Teenage Mutant Ninja Turtles Review
The oldest entry in the Green Team's video game legacy is still one of the best!
Note: This is the first in a series of Retro Reviews called “Best Old School Games EVER” from TGS.
To coincide with the release of the new brawler Teenage Mutant Ninja Turtles: Smash-Up, it’s a perfect time to examine the “heroes-in-a-half-shell’s” video gaming roots. Twenty years ago, the original Teenage Mutant Ninja Turtles on the Nintendo Entertainment System made history by becoming one of the highest-selling NES games of all time. Due to the TMNT craze, what with the original cartoon, vastly successful toy line, multiple comic book series, and live action motion picture adaptation, the game went on to sell more than 4 million copies and rake in $125 million for publisher Ultra Games (owned by parent company Konami).
So does TMNT live up to the hype? Opinions widely vary. Some vilify the game for seemingly having little to do with the 80’s cartoon series upon which it is based, for lacking the multi-player side-scrolling brawler action that became the norm for future games in the series, and for its brutal difficulty; other die-hard Ninja Turtles fans like myself see it as one of the greatest video games of all time. Who’s right?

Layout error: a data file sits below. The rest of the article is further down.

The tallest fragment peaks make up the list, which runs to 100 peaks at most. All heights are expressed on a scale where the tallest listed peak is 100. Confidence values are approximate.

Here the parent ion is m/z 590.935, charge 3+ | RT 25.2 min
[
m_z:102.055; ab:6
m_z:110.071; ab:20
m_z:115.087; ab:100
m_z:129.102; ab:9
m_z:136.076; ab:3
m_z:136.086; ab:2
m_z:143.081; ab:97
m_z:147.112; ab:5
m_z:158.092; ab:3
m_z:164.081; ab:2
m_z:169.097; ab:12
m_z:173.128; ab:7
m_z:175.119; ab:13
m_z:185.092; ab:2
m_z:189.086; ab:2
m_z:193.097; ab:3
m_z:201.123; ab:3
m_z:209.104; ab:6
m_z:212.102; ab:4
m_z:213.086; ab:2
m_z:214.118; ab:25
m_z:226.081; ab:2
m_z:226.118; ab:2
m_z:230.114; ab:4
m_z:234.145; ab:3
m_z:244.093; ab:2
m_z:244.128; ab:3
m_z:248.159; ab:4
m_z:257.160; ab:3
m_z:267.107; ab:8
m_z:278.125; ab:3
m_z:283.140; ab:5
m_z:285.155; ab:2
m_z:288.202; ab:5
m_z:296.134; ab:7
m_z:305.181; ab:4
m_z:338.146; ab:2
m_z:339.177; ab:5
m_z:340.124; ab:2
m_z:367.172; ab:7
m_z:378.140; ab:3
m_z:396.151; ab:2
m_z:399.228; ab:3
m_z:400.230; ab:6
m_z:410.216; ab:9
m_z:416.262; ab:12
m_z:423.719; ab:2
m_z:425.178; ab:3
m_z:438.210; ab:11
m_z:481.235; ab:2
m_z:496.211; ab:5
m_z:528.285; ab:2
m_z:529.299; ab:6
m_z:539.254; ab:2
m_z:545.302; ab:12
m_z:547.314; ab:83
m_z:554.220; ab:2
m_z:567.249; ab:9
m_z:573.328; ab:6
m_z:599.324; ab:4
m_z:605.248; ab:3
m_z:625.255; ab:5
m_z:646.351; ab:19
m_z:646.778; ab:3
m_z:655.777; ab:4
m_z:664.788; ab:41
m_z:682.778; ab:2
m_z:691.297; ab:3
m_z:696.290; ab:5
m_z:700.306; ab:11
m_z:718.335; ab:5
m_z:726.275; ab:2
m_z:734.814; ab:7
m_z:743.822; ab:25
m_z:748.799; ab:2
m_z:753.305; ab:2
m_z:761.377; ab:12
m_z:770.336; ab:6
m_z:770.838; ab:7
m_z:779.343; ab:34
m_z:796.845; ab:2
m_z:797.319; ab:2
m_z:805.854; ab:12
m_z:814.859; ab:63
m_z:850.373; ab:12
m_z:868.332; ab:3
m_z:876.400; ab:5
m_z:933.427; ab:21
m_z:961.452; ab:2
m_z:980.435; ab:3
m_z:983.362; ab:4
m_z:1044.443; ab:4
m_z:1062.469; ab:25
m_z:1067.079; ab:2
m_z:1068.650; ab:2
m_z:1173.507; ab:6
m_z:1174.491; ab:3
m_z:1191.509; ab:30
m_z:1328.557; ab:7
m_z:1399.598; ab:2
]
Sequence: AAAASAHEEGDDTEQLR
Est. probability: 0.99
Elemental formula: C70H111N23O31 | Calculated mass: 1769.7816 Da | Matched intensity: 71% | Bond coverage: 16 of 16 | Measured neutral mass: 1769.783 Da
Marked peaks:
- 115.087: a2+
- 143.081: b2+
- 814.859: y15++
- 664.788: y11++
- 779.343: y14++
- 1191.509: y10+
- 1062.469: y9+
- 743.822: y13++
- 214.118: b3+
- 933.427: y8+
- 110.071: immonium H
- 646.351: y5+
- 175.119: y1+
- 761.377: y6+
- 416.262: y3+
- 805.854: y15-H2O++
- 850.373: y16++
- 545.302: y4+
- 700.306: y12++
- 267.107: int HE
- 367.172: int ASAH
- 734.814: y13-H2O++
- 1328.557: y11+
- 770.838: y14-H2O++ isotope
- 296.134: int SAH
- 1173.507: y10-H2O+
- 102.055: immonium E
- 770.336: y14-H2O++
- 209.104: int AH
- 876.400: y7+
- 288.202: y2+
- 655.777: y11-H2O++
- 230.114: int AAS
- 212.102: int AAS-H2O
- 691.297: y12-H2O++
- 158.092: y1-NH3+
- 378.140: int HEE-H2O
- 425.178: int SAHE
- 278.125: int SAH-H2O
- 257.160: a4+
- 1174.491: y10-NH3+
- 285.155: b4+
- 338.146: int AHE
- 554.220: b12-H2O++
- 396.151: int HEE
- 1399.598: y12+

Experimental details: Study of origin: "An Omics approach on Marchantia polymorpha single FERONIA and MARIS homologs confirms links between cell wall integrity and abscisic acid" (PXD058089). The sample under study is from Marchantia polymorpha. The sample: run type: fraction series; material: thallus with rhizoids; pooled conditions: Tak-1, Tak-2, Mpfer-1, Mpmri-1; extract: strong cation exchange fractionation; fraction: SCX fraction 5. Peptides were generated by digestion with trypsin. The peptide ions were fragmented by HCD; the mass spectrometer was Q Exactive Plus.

I will be the first to admit that the game contains only a few elements of the cartoon: health is restored by finding pizza slices, villains Bebop and Rocksteady are first level bosses, Splinter is originally a human turned into a mutant rat, and the final level takes place in the huge mobile fortress the Technodrome. It appears the designers took many notes from the original gritty, violent Mirage Studios comics, which many people have no idea even exist. Prime example: The box artwork by Michael Dooney features all four Turtles wearing red masks in a scene taken directly from Issue #4. Yes, the game is one-player, with the player switching between the four Turtles. And yes, it is one of the hardest NES games ever (remember when video games were hard?).
But it’s still one of the best.
The game rocks from the very beginning when the fast, beat-driven title screen music starts up; the player is treated to awesome visuals of the Turtles mutating from helpless pet reptiles to butt-kicking warriors, throwing out rapid-fire displays of their weapons skills. It is quickly apparent that the quest to rescue April from the evil Shredder is no light-hearted romp; this is war.